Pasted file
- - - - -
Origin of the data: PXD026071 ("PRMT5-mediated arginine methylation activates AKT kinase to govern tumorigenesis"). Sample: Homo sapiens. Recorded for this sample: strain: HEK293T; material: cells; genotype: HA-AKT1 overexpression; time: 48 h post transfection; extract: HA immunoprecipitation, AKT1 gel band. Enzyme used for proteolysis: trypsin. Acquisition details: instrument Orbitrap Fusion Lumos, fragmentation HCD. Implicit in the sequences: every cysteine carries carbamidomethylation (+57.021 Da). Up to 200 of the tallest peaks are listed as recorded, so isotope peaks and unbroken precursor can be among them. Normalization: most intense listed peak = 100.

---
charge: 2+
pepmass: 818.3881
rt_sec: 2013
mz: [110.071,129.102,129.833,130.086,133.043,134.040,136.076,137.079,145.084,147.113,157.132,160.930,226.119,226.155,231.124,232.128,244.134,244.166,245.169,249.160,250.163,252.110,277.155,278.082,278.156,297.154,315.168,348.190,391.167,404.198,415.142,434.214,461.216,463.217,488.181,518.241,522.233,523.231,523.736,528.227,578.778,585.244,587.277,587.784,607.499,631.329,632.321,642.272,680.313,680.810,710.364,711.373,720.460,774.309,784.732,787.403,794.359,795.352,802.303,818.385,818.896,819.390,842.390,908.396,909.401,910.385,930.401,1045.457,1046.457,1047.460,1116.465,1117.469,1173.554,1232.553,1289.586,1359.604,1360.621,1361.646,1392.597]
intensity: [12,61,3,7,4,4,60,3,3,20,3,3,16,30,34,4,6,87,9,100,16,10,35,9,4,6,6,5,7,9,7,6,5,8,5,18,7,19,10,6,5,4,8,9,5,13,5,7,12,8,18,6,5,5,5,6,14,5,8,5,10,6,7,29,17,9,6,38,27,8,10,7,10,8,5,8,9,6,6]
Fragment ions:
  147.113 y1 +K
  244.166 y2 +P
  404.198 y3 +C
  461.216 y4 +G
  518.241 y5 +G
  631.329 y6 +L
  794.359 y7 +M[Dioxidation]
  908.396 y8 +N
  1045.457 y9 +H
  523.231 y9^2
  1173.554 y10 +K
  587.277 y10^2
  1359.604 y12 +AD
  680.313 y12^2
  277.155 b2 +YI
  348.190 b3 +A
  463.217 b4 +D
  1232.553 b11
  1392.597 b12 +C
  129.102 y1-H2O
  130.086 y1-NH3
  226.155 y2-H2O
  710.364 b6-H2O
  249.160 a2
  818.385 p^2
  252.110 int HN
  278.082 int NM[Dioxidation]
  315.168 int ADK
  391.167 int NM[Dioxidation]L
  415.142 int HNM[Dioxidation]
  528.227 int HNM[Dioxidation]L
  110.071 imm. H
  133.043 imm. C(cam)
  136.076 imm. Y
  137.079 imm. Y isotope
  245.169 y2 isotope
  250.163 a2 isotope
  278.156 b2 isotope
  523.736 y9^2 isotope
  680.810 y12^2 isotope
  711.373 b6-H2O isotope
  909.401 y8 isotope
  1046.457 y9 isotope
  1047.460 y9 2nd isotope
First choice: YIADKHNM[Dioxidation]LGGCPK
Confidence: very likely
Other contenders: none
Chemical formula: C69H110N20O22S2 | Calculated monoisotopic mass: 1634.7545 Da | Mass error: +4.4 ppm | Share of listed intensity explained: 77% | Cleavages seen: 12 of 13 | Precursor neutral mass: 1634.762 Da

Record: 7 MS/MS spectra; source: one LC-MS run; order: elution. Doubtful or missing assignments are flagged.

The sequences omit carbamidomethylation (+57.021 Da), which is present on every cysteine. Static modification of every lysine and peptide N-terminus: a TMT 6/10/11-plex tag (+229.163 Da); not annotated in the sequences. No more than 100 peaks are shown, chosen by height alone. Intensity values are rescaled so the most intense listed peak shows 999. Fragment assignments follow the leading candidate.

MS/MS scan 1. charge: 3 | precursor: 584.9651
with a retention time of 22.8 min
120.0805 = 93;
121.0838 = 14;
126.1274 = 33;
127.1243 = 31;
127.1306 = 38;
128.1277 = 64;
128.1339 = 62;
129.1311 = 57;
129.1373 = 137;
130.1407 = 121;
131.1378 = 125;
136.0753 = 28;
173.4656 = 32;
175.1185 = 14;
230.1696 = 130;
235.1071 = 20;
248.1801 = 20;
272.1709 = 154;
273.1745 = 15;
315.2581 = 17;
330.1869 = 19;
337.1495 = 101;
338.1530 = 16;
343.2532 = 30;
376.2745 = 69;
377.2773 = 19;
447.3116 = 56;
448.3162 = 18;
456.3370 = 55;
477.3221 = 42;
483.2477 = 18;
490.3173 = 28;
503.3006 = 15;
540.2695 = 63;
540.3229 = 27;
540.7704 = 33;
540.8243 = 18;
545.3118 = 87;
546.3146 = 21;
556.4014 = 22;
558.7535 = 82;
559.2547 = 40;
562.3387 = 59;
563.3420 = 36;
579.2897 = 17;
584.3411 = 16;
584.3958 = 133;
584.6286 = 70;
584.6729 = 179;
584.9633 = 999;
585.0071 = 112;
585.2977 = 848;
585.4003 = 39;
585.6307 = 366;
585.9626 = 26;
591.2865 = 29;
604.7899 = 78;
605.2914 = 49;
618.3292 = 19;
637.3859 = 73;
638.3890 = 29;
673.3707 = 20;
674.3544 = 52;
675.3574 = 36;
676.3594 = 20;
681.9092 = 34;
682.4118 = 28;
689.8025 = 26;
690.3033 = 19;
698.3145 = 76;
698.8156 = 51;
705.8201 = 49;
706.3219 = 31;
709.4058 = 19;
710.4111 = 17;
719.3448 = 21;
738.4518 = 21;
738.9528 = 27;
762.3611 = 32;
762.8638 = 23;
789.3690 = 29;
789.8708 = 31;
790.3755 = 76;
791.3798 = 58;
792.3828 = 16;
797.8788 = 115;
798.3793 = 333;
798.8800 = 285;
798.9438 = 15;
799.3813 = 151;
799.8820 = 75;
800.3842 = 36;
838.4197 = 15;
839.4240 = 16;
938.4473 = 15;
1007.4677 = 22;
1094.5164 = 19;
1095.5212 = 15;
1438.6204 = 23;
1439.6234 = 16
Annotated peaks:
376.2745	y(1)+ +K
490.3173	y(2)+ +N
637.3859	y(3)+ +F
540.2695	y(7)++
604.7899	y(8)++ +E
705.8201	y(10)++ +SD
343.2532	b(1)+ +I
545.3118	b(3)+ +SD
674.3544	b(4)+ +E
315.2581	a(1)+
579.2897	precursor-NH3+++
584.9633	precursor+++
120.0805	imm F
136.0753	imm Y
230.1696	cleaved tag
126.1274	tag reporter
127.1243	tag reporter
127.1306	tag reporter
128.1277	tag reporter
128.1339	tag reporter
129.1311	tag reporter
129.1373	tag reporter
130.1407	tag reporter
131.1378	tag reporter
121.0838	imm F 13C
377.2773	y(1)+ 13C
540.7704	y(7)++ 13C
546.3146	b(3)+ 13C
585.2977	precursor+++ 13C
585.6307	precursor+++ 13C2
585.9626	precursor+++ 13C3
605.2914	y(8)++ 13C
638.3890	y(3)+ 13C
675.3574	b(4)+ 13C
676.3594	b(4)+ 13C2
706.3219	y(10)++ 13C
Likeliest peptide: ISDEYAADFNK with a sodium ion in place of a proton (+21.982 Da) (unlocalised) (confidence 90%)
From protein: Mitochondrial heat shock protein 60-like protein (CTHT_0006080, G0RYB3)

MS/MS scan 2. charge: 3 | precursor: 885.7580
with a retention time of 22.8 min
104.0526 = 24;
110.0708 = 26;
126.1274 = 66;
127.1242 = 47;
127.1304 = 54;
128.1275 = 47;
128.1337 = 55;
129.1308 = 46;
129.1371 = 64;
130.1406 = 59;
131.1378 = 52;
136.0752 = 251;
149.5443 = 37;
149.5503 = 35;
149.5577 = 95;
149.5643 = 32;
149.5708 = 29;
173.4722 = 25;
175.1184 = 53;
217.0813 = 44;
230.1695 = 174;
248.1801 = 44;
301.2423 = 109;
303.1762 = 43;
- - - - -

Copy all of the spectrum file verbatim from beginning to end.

Origin of the data: PXD026071 ("PRMT5-mediated arginine methylation activates AKT kinase to govern tumorigenesis"). Sample: Homo sapiens. Recorded for this sample: strain: HEK293T; material: cells; genotype: HA-AKT1 overexpression; time: 48 h post transfection; extract: HA immunoprecipitation, AKT1 gel band. Enzyme used for proteolysis: trypsin. Acquisition details: instrument Orbitrap Fusion Lumos, fragmentation HCD. Implicit in the sequences: every cysteine carries carbamidomethylation (+57.021 Da). Up to 200 of the tallest peaks are listed as recorded, so isotope peaks and unbroken precursor can be among them. Normalization: most intense listed peak = 100.

---
charge: 2+
pepmass: 818.3881
rt_sec: 2013
mz: [110.071,129.102,129.833,130.086,133.043,134.040,136.076,137.079,145.084,147.113,157.132,160.930,226.119,226.155,231.124,232.128,244.134,244.166,245.169,249.160,250.163,252.110,277.155,278.082,278.156,297.154,315.168,348.190,391.167,404.198,415.142,434.214,461.216,463.217,488.181,518.241,522.233,523.231,523.736,528.227,578.778,585.244,587.277,587.784,607.499,631.329,632.321,642.272,680.313,680.810,710.364,711.373,720.460,774.309,784.732,787.403,794.359,795.352,802.303,818.385,818.896,819.390,842.390,908.396,909.401,910.385,930.401,1045.457,1046.457,1047.460,1116.465,1117.469,1173.554,1232.553,1289.586,1359.604,1360.621,1361.646,1392.597]
intensity: [12,61,3,7,4,4,60,3,3,20,3,3,16,30,34,4,6,87,9,100,16,10,35,9,4,6,6,5,7,9,7,6,5,8,5,18,7,19,10,6,5,4,8,9,5,13,5,7,12,8,18,6,5,5,5,6,14,5,8,5,10,6,7,29,17,9,6,38,27,8,10,7,10,8,5,8,9,6,6]
Fragment ions:
  147.113 y1 +K
  244.166 y2 +P
  404.198 y3 +C
  461.216 y4 +G
  518.241 y5 +G
  631.329 y6 +L
  794.359 y7 +M[Dioxidation]
  908.396 y8 +N
  1045.457 y9 +H
  523.231 y9^2
  1173.554 y10 +K
  587.277 y10^2
  1359.604 y12 +AD
  680.313 y12^2
  277.155 b2 +YI
  348.190 b3 +A
  463.217 b4 +D
  1232.553 b11
  1392.597 b12 +C
  129.102 y1-H2O
  130.086 y1-NH3
  226.155 y2-H2O
  710.364 b6-H2O
  249.160 a2
  818.385 p^2
  252.110 int HN
  278.082 int NM[Dioxidation]
  315.168 int ADK
  391.167 int NM[Dioxidation]L
  415.142 int HNM[Dioxidation]
  528.227 int HNM[Dioxidation]L
  110.071 imm. H
  133.043 imm. C(cam)
  136.076 imm. Y
  137.079 imm. Y isotope
  245.169 y2 isotope
  250.163 a2 isotope
  278.156 b2 isotope
  523.736 y9^2 isotope
  680.810 y12^2 isotope
  711.373 b6-H2O isotope
  909.401 y8 isotope
  1046.457 y9 isotope
  1047.460 y9 2nd isotope
First choice: YIADKHNM[Dioxidation]LGGCPK
Confidence: very likely
Other contenders: none
Chemical formula: C69H110N20O22S2 | Calculated monoisotopic mass: 1634.7545 Da | Mass error: +4.4 ppm | Share of listed intensity explained: 77% | Cleavages seen: 12 of 13 | Precursor neutral mass: 1634.762 Da

Record: 7 MS/MS spectra; source: one LC-MS run; order: elution. Doubtful or missing assignments are flagged.

The sequences omit carbamidomethylation (+57.021 Da), which is present on every cysteine. Static modification of every lysine and peptide N-terminus: a TMT 6/10/11-plex tag (+229.163 Da); not annotated in the sequences. No more than 100 peaks are shown, chosen by height alone. Intensity values are rescaled so the most intense listed peak shows 999. Fragment assignments follow the leading candidate.

MS/MS scan 1. charge: 3 | precursor: 584.9651
with a retention time of 22.8 min
120.0805 = 93;
121.0838 = 14;
126.1274 = 33;
127.1243 = 31;
127.1306 = 38;
128.1277 = 64;
128.1339 = 62;
129.1311 = 57;
129.1373 = 137;
130.1407 = 121;
131.1378 = 125;
136.0753 = 28;
173.4656 = 32;
175.1185 = 14;
230.1696 = 130;
235.1071 = 20;
248.1801 = 20;
272.1709 = 154;
273.1745 = 15;
315.2581 = 17;
330.1869 = 19;
337.1495 = 101;
338.1530 = 16;
343.2532 = 30;
376.2745 = 69;
377.2773 = 19;
447.3116 = 56;
448.3162 = 18;
456.3370 = 55;
477.3221 = 42;
483.2477 = 18;
490.3173 = 28;
503.3006 = 15;
540.2695 = 63;
540.3229 = 27;
540.7704 = 33;
540.8243 = 18;
545.3118 = 87;
546.3146 = 21;
556.4014 = 22;
558.7535 = 82;
559.2547 = 40;
562.3387 = 59;
563.3420 = 36;
579.2897 = 17;
584.3411 = 16;
584.3958 = 133;
584.6286 = 70;
584.6729 = 179;
584.9633 = 999;
585.0071 = 112;
585.2977 = 848;
585.4003 = 39;
585.6307 = 366;
585.9626 = 26;
591.2865 = 29;
604.7899 = 78;
605.2914 = 49;
618.3292 = 19;
637.3859 = 73;
638.3890 = 29;
673.3707 = 20;
674.3544 = 52;
675.3574 = 36;
676.3594 = 20;
681.9092 = 34;
682.4118 = 28;
689.8025 = 26;
690.3033 = 19;
698.3145 = 76;
698.8156 = 51;
705.8201 = 49;
706.3219 = 31;
709.4058 = 19;
710.4111 = 17;
719.3448 = 21;
738.4518 = 21;
738.9528 = 27;
762.3611 = 32;
762.8638 = 23;
789.3690 = 29;
789.8708 = 31;
790.3755 = 76;
791.3798 = 58;
792.3828 = 16;
797.8788 = 115;
798.3793 = 333;
798.8800 = 285;
798.9438 = 15;
799.3813 = 151;
799.8820 = 75;
800.3842 = 36;
838.4197 = 15;
839.4240 = 16;
938.4473 = 15;
1007.4677 = 22;
1094.5164 = 19;
1095.5212 = 15;
1438.6204 = 23;
1439.6234 = 16
Annotated peaks:
376.2745	y(1)+ +K
490.3173	y(2)+ +N
637.3859	y(3)+ +F
540.2695	y(7)++
604.7899	y(8)++ +E
705.8201	y(10)++ +SD
343.2532	b(1)+ +I
545.3118	b(3)+ +SD
674.3544	b(4)+ +E
315.2581	a(1)+
579.2897	precursor-NH3+++
584.9633	precursor+++
120.0805	imm F
136.0753	imm Y
230.1696	cleaved tag
126.1274	tag reporter
127.1243	tag reporter
127.1306	tag reporter
128.1277	tag reporter
128.1339	tag reporter
129.1311	tag reporter
129.1373	tag reporter
130.1407	tag reporter
131.1378	tag reporter
121.0838	imm F 13C
377.2773	y(1)+ 13C
540.7704	y(7)++ 13C
546.3146	b(3)+ 13C
585.2977	precursor+++ 13C
585.6307	precursor+++ 13C2
585.9626	precursor+++ 13C3
605.2914	y(8)++ 13C
638.3890	y(3)+ 13C
675.3574	b(4)+ 13C
676.3594	b(4)+ 13C2
706.3219	y(10)++ 13C
Likeliest peptide: ISDEYAADFNK with a sodium ion in place of a proton (+21.982 Da) (unlocalised) (confidence 90%)
From protein: Mitochondrial heat shock protein 60-like protein (CTHT_0006080, G0RYB3)

MS/MS scan 2. charge: 3 | precursor: 885.7580
with a retention time of 22.8 min
104.0526 = 24;
110.0708 = 26;
126.1274 = 66;
127.1242 = 47;
127.1304 = 54;
128.1275 = 47;
128.1337 = 55;
129.1308 = 46;
129.1371 = 64;
130.1406 = 59;
131.1378 = 52;
136.0752 = 251;
149.5443 = 37;
149.5503 = 35;
149.5577 = 95;
149.5643 = 32;
149.5708 = 29;
173.4722 = 25;
175.1184 = 53;
217.0813 = 44;
230.1695 = 174;
248.1801 = 44;
301.2423 = 109;
303.1762 = 43;